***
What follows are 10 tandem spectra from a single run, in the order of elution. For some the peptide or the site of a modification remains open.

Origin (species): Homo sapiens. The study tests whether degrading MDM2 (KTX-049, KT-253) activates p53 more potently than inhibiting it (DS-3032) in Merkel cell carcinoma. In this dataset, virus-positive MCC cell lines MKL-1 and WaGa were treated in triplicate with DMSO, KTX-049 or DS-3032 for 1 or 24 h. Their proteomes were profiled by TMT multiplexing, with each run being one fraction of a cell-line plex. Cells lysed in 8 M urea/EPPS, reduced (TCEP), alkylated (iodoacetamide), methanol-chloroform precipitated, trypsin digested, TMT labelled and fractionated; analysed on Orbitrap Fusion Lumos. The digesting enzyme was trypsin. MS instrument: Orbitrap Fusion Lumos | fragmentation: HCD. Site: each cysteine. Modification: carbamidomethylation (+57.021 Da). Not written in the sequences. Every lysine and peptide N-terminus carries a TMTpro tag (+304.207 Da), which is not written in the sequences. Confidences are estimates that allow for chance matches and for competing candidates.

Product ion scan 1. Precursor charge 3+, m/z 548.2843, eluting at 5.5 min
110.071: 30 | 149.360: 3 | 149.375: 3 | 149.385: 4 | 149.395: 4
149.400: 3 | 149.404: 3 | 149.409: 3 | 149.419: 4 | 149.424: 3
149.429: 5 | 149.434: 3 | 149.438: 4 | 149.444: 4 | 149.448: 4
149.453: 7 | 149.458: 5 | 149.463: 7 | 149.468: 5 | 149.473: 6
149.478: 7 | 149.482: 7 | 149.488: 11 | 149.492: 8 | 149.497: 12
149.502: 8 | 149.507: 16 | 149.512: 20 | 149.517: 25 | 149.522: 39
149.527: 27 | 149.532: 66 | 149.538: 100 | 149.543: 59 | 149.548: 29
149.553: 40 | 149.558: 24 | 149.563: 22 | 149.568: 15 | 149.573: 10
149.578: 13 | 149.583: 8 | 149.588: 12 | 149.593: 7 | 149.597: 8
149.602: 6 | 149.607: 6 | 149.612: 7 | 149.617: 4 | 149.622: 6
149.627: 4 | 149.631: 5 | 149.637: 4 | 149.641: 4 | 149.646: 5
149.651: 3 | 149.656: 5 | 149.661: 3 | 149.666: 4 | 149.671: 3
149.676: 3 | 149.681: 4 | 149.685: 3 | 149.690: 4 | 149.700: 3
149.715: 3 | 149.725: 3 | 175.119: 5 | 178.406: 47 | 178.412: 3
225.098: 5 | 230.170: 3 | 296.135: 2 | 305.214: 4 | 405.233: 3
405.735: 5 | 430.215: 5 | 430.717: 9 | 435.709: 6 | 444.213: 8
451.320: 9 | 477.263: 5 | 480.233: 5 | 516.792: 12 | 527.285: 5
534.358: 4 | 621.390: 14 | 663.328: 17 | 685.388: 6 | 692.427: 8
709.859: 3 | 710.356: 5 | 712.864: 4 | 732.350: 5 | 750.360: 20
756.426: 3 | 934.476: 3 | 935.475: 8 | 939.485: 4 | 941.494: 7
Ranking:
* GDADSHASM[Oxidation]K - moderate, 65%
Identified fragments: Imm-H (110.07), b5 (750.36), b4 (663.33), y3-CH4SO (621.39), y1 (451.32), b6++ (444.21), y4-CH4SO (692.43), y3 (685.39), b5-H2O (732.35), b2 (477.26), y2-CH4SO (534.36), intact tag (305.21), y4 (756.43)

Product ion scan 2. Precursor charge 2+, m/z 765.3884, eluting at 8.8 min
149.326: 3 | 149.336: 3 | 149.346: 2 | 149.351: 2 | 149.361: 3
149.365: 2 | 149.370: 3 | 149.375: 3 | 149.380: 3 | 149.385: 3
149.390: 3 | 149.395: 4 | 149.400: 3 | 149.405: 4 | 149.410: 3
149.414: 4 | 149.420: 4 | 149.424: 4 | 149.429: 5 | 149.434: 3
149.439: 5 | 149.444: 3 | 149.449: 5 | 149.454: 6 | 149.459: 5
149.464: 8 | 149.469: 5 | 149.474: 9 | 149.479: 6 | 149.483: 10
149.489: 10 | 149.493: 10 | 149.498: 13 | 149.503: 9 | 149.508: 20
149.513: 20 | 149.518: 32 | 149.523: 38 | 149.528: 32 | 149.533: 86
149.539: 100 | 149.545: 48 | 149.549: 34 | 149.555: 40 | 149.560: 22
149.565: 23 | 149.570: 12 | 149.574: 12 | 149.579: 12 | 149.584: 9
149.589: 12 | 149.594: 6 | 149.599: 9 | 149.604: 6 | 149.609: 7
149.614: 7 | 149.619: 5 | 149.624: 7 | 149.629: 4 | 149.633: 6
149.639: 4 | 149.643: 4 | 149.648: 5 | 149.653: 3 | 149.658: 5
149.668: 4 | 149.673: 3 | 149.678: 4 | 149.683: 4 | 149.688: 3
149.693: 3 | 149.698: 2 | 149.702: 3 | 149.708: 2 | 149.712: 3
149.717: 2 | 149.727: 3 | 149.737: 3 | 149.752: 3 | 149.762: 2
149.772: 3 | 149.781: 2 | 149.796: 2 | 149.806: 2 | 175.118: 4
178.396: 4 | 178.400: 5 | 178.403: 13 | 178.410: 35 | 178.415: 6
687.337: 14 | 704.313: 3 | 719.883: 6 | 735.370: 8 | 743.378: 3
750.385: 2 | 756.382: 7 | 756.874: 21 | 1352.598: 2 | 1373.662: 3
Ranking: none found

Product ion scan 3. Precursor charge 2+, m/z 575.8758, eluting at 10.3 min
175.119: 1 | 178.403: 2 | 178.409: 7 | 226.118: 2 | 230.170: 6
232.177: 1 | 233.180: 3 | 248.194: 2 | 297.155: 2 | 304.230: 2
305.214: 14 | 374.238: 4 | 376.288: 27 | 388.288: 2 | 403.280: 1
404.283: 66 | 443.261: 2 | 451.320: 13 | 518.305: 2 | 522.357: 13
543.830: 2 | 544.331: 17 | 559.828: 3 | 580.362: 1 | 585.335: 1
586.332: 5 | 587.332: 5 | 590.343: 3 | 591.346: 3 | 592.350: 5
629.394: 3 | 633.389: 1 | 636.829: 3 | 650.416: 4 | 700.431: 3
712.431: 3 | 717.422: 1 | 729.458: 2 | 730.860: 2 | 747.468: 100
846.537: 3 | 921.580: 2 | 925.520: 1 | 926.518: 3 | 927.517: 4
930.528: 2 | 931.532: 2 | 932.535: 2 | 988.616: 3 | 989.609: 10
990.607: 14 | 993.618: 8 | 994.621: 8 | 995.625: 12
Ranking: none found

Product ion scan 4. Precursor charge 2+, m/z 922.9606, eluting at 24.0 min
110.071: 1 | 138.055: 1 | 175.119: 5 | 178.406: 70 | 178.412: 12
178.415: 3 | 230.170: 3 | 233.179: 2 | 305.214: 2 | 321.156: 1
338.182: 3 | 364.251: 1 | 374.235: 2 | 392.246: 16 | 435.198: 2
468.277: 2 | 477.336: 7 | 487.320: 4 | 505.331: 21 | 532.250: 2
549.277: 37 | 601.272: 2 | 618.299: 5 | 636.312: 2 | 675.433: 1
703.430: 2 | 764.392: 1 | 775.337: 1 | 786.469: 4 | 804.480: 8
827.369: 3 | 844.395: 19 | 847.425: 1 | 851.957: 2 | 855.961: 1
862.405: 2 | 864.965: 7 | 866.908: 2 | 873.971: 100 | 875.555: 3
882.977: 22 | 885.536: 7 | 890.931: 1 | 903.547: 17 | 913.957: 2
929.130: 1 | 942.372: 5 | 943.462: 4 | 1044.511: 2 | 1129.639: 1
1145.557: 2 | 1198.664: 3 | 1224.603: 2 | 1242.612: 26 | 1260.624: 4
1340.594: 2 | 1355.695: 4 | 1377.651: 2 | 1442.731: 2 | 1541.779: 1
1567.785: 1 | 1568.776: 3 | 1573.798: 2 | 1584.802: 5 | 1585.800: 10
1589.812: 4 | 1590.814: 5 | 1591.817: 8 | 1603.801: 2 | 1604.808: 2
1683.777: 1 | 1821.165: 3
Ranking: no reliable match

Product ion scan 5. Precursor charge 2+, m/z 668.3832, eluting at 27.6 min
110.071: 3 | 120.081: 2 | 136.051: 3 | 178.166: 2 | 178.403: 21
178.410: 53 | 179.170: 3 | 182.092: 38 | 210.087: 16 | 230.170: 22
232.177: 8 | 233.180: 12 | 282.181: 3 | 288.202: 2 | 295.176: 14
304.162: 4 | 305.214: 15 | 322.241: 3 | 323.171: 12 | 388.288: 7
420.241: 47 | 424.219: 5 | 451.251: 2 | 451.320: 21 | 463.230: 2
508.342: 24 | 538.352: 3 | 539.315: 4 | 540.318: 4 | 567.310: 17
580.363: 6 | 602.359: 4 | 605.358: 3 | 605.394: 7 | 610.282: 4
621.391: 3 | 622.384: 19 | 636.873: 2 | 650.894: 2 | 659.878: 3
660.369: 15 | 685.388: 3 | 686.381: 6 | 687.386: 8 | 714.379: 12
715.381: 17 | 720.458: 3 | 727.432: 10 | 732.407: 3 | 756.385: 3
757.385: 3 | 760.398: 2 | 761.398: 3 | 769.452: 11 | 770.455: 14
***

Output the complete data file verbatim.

What follows are 10 tandem spectra from a single run, in the order of elution. For some the peptide or the site of a modification remains open.

Origin (species): Homo sapiens. The study tests whether degrading MDM2 (KTX-049, KT-253) activates p53 more potently than inhibiting it (DS-3032) in Merkel cell carcinoma. In this dataset, virus-positive MCC cell lines MKL-1 and WaGa were treated in triplicate with DMSO, KTX-049 or DS-3032 for 1 or 24 h. Their proteomes were profiled by TMT multiplexing, with each run being one fraction of a cell-line plex. Cells lysed in 8 M urea/EPPS, reduced (TCEP), alkylated (iodoacetamide), methanol-chloroform precipitated, trypsin digested, TMT labelled and fractionated; analysed on Orbitrap Fusion Lumos. The digesting enzyme was trypsin. MS instrument: Orbitrap Fusion Lumos | fragmentation: HCD. Site: each cysteine. Modification: carbamidomethylation (+57.021 Da). Not written in the sequences. Every lysine and peptide N-terminus carries a TMTpro tag (+304.207 Da), which is not written in the sequences. Confidences are estimates that allow for chance matches and for competing candidates.

Product ion scan 1. Precursor charge 3+, m/z 548.2843, eluting at 5.5 min
110.071: 30 | 149.360: 3 | 149.375: 3 | 149.385: 4 | 149.395: 4
149.400: 3 | 149.404: 3 | 149.409: 3 | 149.419: 4 | 149.424: 3
149.429: 5 | 149.434: 3 | 149.438: 4 | 149.444: 4 | 149.448: 4
149.453: 7 | 149.458: 5 | 149.463: 7 | 149.468: 5 | 149.473: 6
149.478: 7 | 149.482: 7 | 149.488: 11 | 149.492: 8 | 149.497: 12
149.502: 8 | 149.507: 16 | 149.512: 20 | 149.517: 25 | 149.522: 39
149.527: 27 | 149.532: 66 | 149.538: 100 | 149.543: 59 | 149.548: 29
149.553: 40 | 149.558: 24 | 149.563: 22 | 149.568: 15 | 149.573: 10
149.578: 13 | 149.583: 8 | 149.588: 12 | 149.593: 7 | 149.597: 8
149.602: 6 | 149.607: 6 | 149.612: 7 | 149.617: 4 | 149.622: 6
149.627: 4 | 149.631: 5 | 149.637: 4 | 149.641: 4 | 149.646: 5
149.651: 3 | 149.656: 5 | 149.661: 3 | 149.666: 4 | 149.671: 3
149.676: 3 | 149.681: 4 | 149.685: 3 | 149.690: 4 | 149.700: 3
149.715: 3 | 149.725: 3 | 175.119: 5 | 178.406: 47 | 178.412: 3
225.098: 5 | 230.170: 3 | 296.135: 2 | 305.214: 4 | 405.233: 3
405.735: 5 | 430.215: 5 | 430.717: 9 | 435.709: 6 | 444.213: 8
451.320: 9 | 477.263: 5 | 480.233: 5 | 516.792: 12 | 527.285: 5
534.358: 4 | 621.390: 14 | 663.328: 17 | 685.388: 6 | 692.427: 8
709.859: 3 | 710.356: 5 | 712.864: 4 | 732.350: 5 | 750.360: 20
756.426: 3 | 934.476: 3 | 935.475: 8 | 939.485: 4 | 941.494: 7
Ranking:
* GDADSHASM[Oxidation]K - moderate, 65%
Identified fragments: Imm-H (110.07), b5 (750.36), b4 (663.33), y3-CH4SO (621.39), y1 (451.32), b6++ (444.21), y4-CH4SO (692.43), y3 (685.39), b5-H2O (732.35), b2 (477.26), y2-CH4SO (534.36), intact tag (305.21), y4 (756.43)

Product ion scan 2. Precursor charge 2+, m/z 765.3884, eluting at 8.8 min
149.326: 3 | 149.336: 3 | 149.346: 2 | 149.351: 2 | 149.361: 3
149.365: 2 | 149.370: 3 | 149.375: 3 | 149.380: 3 | 149.385: 3
149.390: 3 | 149.395: 4 | 149.400: 3 | 149.405: 4 | 149.410: 3
149.414: 4 | 149.420: 4 | 149.424: 4 | 149.429: 5 | 149.434: 3
149.439: 5 | 149.444: 3 | 149.449: 5 | 149.454: 6 | 149.459: 5
149.464: 8 | 149.469: 5 | 149.474: 9 | 149.479: 6 | 149.483: 10
149.489: 10 | 149.493: 10 | 149.498: 13 | 149.503: 9 | 149.508: 20
149.513: 20 | 149.518: 32 | 149.523: 38 | 149.528: 32 | 149.533: 86
149.539: 100 | 149.545: 48 | 149.549: 34 | 149.555: 40 | 149.560: 22
149.565: 23 | 149.570: 12 | 149.574: 12 | 149.579: 12 | 149.584: 9
149.589: 12 | 149.594: 6 | 149.599: 9 | 149.604: 6 | 149.609: 7
149.614: 7 | 149.619: 5 | 149.624: 7 | 149.629: 4 | 149.633: 6
149.639: 4 | 149.643: 4 | 149.648: 5 | 149.653: 3 | 149.658: 5
149.668: 4 | 149.673: 3 | 149.678: 4 | 149.683: 4 | 149.688: 3
149.693: 3 | 149.698: 2 | 149.702: 3 | 149.708: 2 | 149.712: 3
149.717: 2 | 149.727: 3 | 149.737: 3 | 149.752: 3 | 149.762: 2
149.772: 3 | 149.781: 2 | 149.796: 2 | 149.806: 2 | 175.118: 4
178.396: 4 | 178.400: 5 | 178.403: 13 | 178.410: 35 | 178.415: 6
687.337: 14 | 704.313: 3 | 719.883: 6 | 735.370: 8 | 743.378: 3
750.385: 2 | 756.382: 7 | 756.874: 21 | 1352.598: 2 | 1373.662: 3
Ranking: none found

Product ion scan 3. Precursor charge 2+, m/z 575.8758, eluting at 10.3 min
175.119: 1 | 178.403: 2 | 178.409: 7 | 226.118: 2 | 230.170: 6
232.177: 1 | 233.180: 3 | 248.194: 2 | 297.155: 2 | 304.230: 2
305.214: 14 | 374.238: 4 | 376.288: 27 | 388.288: 2 | 403.280: 1
404.283: 66 | 443.261: 2 | 451.320: 13 | 518.305: 2 | 522.357: 13
543.830: 2 | 544.331: 17 | 559.828: 3 | 580.362: 1 | 585.335: 1
586.332: 5 | 587.332: 5 | 590.343: 3 | 591.346: 3 | 592.350: 5
629.394: 3 | 633.389: 1 | 636.829: 3 | 650.416: 4 | 700.431: 3
712.431: 3 | 717.422: 1 | 729.458: 2 | 730.860: 2 | 747.468: 100
846.537: 3 | 921.580: 2 | 925.520: 1 | 926.518: 3 | 927.517: 4
930.528: 2 | 931.532: 2 | 932.535: 2 | 988.616: 3 | 989.609: 10
990.607: 14 | 993.618: 8 | 994.621: 8 | 995.625: 12
Ranking: none found

Product ion scan 4. Precursor charge 2+, m/z 922.9606, eluting at 24.0 min
110.071: 1 | 138.055: 1 | 175.119: 5 | 178.406: 70 | 178.412: 12
178.415: 3 | 230.170: 3 | 233.179: 2 | 305.214: 2 | 321.156: 1
338.182: 3 | 364.251: 1 | 374.235: 2 | 392.246: 16 | 435.198: 2
468.277: 2 | 477.336: 7 | 487.320: 4 | 505.331: 21 | 532.250: 2
549.277: 37 | 601.272: 2 | 618.299: 5 | 636.312: 2 | 675.433: 1
703.430: 2 | 764.392: 1 | 775.337: 1 | 786.469: 4 | 804.480: 8
827.369: 3 | 844.395: 19 | 847.425: 1 | 851.957: 2 | 855.961: 1
862.405: 2 | 864.965: 7 | 866.908: 2 | 873.971: 100 | 875.555: 3
882.977: 22 | 885.536: 7 | 890.931: 1 | 903.547: 17 | 913.957: 2
929.130: 1 | 942.372: 5 | 943.462: 4 | 1044.511: 2 | 1129.639: 1
1145.557: 2 | 1198.664: 3 | 1224.603: 2 | 1242.612: 26 | 1260.624: 4
1340.594: 2 | 1355.695: 4 | 1377.651: 2 | 1442.731: 2 | 1541.779: 1
1567.785: 1 | 1568.776: 3 | 1573.798: 2 | 1584.802: 5 | 1585.800: 10
1589.812: 4 | 1590.814: 5 | 1591.817: 8 | 1603.801: 2 | 1604.808: 2
1683.777: 1 | 1821.165: 3
Ranking: no reliable match

Product ion scan 5. Precursor charge 2+, m/z 668.3832, eluting at 27.6 min
110.071: 3 | 120.081: 2 | 136.051: 3 | 178.166: 2 | 178.403: 21
178.410: 53 | 179.170: 3 | 182.092: 38 | 210.087: 16 | 230.170: 22
232.177: 8 | 233.180: 12 | 282.181: 3 | 288.202: 2 | 295.176: 14
304.162: 4 | 305.214: 15 | 322.241: 3 | 323.171: 12 | 388.288: 7
420.241: 47 | 424.219: 5 | 451.251: 2 | 451.320: 21 | 463.230: 2
508.342: 24 | 538.352: 3 | 539.315: 4 | 540.318: 4 | 567.310: 17
580.363: 6 | 602.359: 4 | 605.358: 3 | 605.394: 7 | 610.282: 4
621.391: 3 | 622.384: 19 | 636.873: 2 | 650.894: 2 | 659.878: 3
660.369: 15 | 685.388: 3 | 686.381: 6 | 687.386: 8 | 714.379: 12
715.381: 17 | 720.458: 3 | 727.432: 10 | 732.407: 3 | 756.385: 3
757.385: 3 | 760.398: 2 | 761.398: 3 | 769.452: 11 | 770.455: 14